Founders are always happily chugging along when a startup is going great, but when a company is failing, the true colors of business partners will come out. Often, the outside pressure from customers or investors can cause one or more of the founders to break. While one founder might be optimistic and hopeful, ready to roll up her sleeves and get in the trenches, the other might feel the effort is wasted and want to call it quits. At that point, the actions of either founder will dictate where the company goes. If a founder decides she wants to call it quits, the other must decide if doing the startup solo is feasible. Otherwise, when it takes two to make the company work, having only one founder will push the company to dissolution.

6. Vesting shares

Sometimes as a startup is developing, one of the founders will want to stop working because he does not believe in the company anymore. He will walk away still owning shares in the company. A few months later when the company starts to blossom and become profitable, he will call his shares and request to be paid out for them. Vesting shares is a critical part to hedging against this situation. When an unfaithful founder backs out, the equity he has invested will go back to the company beyond any he has actually worked to earn. It is important that any founder of a company not have the capability to liquidate assets later down the line.

7. A company’s future

When starting a company together, the normal course of business can take a company to a completely different place from where both founders initially anticipated. While business might be good for a few years, a founder may decide that he/she wants to take the company in a different direction while the co-founder wants to venture into another market. This can cause disputes and often arises after some success in the business when extra capital needs to be invested. How will this be done? If there have been no issues in the past, it is possible that this could break up a founder relationship. Founders will need to air their desires and discuss where the future of the company will reside.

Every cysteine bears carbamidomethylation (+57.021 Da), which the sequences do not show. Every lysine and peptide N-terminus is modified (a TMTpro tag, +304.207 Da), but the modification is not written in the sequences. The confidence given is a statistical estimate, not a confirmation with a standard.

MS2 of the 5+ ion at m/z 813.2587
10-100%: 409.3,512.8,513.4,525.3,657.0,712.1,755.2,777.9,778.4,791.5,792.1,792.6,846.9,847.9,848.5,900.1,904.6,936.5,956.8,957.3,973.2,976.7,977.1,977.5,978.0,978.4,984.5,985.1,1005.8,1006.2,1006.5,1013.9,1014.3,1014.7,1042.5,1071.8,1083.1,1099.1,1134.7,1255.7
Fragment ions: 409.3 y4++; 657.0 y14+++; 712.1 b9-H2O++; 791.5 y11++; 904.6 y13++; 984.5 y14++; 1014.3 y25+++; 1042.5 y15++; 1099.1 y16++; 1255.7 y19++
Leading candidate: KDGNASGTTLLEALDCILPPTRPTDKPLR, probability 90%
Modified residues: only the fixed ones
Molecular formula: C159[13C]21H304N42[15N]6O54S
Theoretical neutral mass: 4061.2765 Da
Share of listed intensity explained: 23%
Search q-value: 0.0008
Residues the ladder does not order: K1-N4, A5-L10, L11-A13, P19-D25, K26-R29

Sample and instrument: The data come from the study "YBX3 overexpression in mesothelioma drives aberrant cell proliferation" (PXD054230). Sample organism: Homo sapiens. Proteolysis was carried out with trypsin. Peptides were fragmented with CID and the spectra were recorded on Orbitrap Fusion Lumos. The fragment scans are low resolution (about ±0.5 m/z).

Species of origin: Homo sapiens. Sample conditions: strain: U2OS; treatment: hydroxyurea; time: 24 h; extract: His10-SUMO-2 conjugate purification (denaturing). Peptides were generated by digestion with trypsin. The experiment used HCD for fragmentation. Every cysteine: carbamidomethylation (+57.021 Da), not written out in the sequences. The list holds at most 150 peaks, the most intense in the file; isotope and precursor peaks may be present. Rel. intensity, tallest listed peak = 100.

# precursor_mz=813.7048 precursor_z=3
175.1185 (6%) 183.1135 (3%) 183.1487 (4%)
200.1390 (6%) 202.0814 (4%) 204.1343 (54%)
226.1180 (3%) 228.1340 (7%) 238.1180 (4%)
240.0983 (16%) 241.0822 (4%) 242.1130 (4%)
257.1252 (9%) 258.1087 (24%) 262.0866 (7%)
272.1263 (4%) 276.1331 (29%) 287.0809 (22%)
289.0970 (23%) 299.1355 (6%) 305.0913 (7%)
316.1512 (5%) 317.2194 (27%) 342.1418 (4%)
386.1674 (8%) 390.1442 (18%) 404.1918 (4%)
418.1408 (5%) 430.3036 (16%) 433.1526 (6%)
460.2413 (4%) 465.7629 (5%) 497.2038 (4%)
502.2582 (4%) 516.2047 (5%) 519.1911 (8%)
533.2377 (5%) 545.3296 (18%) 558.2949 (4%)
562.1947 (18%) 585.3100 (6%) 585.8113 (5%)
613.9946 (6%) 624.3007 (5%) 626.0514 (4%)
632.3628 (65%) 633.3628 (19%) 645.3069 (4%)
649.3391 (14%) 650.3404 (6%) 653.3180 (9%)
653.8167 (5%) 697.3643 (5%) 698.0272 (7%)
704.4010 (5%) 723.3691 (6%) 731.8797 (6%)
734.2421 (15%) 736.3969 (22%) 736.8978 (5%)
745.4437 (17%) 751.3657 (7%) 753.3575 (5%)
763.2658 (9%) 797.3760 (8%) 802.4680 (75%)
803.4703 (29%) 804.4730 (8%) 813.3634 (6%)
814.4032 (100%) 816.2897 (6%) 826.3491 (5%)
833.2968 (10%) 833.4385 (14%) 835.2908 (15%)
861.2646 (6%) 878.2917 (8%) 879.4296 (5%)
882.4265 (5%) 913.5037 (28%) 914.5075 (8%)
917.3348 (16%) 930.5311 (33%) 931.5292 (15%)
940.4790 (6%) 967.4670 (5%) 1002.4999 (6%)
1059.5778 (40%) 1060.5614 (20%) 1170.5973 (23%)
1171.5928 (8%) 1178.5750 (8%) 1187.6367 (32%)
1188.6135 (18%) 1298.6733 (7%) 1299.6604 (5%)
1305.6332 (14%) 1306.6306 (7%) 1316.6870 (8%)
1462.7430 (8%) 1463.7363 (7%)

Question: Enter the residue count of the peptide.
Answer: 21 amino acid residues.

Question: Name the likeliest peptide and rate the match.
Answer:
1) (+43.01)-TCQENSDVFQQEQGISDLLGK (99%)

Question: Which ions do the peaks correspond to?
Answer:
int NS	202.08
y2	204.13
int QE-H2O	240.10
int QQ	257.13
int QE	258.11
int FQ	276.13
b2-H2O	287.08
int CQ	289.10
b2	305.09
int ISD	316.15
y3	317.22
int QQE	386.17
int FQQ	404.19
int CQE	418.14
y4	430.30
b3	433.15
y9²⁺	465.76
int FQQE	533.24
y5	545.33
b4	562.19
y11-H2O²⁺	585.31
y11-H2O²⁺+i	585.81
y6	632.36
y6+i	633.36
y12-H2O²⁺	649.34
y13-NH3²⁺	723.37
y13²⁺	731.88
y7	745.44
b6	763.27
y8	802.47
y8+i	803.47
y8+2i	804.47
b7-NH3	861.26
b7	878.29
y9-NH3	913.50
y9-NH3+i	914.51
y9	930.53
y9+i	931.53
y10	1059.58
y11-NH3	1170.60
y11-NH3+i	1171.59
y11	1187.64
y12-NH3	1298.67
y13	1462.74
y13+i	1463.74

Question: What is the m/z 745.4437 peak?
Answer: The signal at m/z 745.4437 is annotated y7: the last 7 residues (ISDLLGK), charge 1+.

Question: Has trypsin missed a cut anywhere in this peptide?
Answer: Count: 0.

“Leadership is the activity of influencing people to cooperate toward some goal which they come to find desirable.”

– Ordway Tead

How to solve these problems

Most of these problems are common but also easy to fix. It is key to understand some of these conflicts between co-founders and plan ways to resolve them before they occur. The easiest way to solve 90% of the problems in an early startup is to make sure that communication is the priority for both parties. Disputes can generally be avoided when both parties know the exact expectations of their co-founders. Co-founders can have weekly, if not more often, check-ins to hedge against resentments building or tensions mounting.

Disputes will often happen when building a business, but the most important concept to remember is that both parties entered into this for a reason. As long as sight of the ultimate goal is not lost, the relationship throughout the business should remain strong.

The views and opinions expressed in this article are those of author Hailey Hite. Readers should not consider statements made by the author as formal recommendations and should consult their financial advisor before making any investment decisions. To read our full disclosure, please go to:https://www.startengine.com/assets/Disclaimer.pdf